Chess Opening Books
Themes, Structures and Plans in an Increasingly Popular Chess Opening
The Modern Scandinavian is an updated and expanded translation of "Modernes Skandinavisch 2", which appeared in 2006 and also became a bestseller. This second book focuses not on theoretical lines but on the structural ideas after the moves 1.e4 d5 2.exd5 Qxd5 3.Nc3 Qa5.
The Modern Scandinavian
A Dynamic Weapon Against the Sicilian
In this completely revised second edition, the author probes the secrets of this gambit with tactical acuity and strategic objectivity. He concludes that "Most of Black's defensive systems objectively offer acceptable prospects in a complicated battle. Nevertheless, I can promise that every talented attacking player who studies the Morra Gambit will achieve excellent practical results. The positions that arise are extremely difficult to play, especially if the defender is not familiar with them.
The Modern Morra Gambit
The Solid Rubinstein Variation
This book is an eye-opener, and even top grandmasters might find that they have underestimated Black’s resources in important positions…The average tournament and online player will appreciate Langrock’s straightforward, no-nonsense style. He keeps the complexity of the analysis within bounds, and highlights relevant details without drifting into obscure page-long analytical byways. General themes are clearly presented within the context of illustrative games…The result is a book that covers a broad swath of material in a modest number of pages. I’m sure that you will be well-rewarded for its study, and come out with a useful new weapon in your chess arsenal." From International Master John Watson's Foreword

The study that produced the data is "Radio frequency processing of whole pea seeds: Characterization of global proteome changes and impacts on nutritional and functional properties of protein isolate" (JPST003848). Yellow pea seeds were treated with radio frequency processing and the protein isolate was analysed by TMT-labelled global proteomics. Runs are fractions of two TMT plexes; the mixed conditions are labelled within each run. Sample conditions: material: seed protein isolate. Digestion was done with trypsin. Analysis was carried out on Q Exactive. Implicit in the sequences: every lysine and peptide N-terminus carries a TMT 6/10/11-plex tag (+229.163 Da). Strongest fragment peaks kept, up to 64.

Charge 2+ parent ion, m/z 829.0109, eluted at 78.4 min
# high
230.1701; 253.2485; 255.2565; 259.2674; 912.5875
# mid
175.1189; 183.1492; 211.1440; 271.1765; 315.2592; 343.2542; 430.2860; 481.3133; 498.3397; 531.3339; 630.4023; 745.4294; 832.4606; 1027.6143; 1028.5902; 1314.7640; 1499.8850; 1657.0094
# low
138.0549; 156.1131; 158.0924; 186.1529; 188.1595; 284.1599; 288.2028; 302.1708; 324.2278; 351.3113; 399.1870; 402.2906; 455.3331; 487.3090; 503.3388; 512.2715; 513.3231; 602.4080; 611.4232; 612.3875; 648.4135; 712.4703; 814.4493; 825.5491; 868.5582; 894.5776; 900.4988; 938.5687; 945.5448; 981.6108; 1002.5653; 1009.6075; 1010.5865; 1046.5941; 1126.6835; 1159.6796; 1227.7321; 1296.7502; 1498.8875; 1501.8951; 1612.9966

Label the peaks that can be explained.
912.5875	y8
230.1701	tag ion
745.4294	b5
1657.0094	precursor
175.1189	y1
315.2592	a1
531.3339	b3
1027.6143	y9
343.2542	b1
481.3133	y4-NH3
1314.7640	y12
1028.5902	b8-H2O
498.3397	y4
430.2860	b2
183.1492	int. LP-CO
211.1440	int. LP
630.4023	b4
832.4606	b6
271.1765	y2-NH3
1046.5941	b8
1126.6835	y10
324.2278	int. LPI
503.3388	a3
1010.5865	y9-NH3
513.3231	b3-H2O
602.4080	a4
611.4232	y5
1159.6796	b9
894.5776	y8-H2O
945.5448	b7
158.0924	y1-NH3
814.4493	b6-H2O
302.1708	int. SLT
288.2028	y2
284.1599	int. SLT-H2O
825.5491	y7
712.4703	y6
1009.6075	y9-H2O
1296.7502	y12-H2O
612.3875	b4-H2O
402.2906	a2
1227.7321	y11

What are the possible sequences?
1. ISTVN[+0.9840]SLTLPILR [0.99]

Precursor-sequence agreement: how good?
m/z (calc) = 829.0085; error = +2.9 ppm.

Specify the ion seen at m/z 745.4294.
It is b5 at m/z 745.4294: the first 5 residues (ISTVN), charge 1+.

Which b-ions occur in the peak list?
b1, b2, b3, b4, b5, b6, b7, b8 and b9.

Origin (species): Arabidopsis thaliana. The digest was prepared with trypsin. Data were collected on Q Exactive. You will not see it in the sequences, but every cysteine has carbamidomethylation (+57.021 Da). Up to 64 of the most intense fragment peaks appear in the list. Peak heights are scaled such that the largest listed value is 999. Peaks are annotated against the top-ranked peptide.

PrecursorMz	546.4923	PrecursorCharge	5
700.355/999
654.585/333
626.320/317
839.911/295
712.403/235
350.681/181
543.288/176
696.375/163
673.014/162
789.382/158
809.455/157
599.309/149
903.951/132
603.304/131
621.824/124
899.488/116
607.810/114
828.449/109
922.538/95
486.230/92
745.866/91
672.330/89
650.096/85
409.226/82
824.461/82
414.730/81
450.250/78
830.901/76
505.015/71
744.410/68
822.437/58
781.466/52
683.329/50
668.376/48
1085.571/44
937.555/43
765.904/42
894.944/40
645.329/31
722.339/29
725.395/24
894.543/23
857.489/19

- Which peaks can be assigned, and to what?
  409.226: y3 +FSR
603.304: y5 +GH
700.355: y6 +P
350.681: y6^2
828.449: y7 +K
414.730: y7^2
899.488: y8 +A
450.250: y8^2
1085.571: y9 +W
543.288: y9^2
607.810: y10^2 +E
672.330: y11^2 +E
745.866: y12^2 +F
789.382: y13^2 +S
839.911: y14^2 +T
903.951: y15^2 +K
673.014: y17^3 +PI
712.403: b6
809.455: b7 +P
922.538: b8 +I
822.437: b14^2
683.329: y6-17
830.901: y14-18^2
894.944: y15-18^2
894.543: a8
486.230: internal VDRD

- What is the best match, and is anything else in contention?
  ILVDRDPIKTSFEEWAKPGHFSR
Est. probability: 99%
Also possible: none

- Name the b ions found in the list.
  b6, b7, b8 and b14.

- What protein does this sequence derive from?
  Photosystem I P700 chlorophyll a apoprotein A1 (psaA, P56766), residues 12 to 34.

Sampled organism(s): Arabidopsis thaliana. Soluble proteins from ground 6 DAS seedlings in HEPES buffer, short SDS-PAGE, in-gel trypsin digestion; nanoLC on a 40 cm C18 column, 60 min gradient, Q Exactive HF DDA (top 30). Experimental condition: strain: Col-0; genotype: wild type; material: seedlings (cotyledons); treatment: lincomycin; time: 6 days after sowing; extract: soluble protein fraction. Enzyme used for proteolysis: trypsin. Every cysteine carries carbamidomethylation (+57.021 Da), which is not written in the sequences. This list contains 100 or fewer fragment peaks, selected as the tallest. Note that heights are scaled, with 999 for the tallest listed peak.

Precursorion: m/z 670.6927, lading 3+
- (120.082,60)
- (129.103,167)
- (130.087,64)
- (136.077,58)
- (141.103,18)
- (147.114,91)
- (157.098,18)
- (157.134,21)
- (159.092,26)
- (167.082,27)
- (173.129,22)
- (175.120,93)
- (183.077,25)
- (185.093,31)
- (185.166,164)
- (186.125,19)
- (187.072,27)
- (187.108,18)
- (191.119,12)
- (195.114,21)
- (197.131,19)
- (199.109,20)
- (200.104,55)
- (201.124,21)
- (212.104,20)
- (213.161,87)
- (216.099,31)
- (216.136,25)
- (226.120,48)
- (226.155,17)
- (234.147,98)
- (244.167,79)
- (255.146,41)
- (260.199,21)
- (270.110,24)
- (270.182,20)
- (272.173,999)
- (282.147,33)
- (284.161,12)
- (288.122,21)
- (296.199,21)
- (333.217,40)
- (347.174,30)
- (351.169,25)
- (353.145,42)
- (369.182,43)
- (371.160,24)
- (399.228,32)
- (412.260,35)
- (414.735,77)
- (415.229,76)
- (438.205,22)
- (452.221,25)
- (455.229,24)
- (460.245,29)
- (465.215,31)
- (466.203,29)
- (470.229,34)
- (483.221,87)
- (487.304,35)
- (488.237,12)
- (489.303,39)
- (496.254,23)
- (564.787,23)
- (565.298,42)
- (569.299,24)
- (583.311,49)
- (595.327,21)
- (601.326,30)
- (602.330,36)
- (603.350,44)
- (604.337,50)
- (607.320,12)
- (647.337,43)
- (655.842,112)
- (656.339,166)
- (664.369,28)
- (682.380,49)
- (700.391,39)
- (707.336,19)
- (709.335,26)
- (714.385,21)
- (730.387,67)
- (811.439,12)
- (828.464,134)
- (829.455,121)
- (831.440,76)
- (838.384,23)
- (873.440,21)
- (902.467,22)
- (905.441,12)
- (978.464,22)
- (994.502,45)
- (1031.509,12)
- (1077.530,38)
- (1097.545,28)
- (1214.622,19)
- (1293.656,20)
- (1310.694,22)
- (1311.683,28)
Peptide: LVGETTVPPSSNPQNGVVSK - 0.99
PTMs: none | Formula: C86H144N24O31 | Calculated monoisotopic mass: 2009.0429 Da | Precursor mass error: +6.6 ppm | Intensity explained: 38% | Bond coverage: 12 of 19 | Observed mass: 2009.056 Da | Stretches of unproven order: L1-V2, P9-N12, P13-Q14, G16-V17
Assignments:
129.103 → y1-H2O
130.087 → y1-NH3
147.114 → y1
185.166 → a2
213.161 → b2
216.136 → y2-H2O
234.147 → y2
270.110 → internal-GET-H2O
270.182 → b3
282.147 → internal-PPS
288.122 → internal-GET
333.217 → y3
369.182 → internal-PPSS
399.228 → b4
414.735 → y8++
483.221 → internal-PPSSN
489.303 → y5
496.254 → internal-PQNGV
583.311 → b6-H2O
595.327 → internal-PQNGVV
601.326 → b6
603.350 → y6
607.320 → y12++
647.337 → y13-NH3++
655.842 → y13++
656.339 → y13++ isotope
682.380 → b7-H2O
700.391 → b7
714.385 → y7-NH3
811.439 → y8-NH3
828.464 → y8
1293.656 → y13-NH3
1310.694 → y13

Chess Opening Books
The first phase of a chess game is known as the Chess Opening. It is during
this phase of the chess game that the initial moves are made. Similarly, those
moves are commonly referred to in the chess world as the “Chess Opening”.
While there are literally billions of possible positions after the first 4 moves
have been made in a game of chess (288 billion to be exact), only a small number
of these chess openings have been studied by chess professionals and chess
computers and deemed to be sound for practical play.
To help differentiate one chess opening from another, each chess opening is given a unique name to identify it. While it is common for a chess opening to be named after the player/s that introduced them to popular play, including the Benko Gambit (after Grandmaster Pal Benko), the Sicilian Najdorf (named after Grandmaster Miguel Najdorf) and the Philidor Defense (named after Francois-Andre Danican Philidor), this is not always the case Some chess openings are named after the locations and/or cultures in which they originated, including the London System, the French Defense, the Sicilian Defense, The English Opening and the Vienna Game. While others are named after the pieces that are moved during that opening, including the Queen’s Pawn Gambit and the King’s Indian Defense.
There are 6 basic objectives during the chess opening. They are Piece Development, Control of the Center of the Board, King Safety, Prevention of Pawn Weakness, Piece Coordination and to Create positions in which the player is more comfortable than the opponent.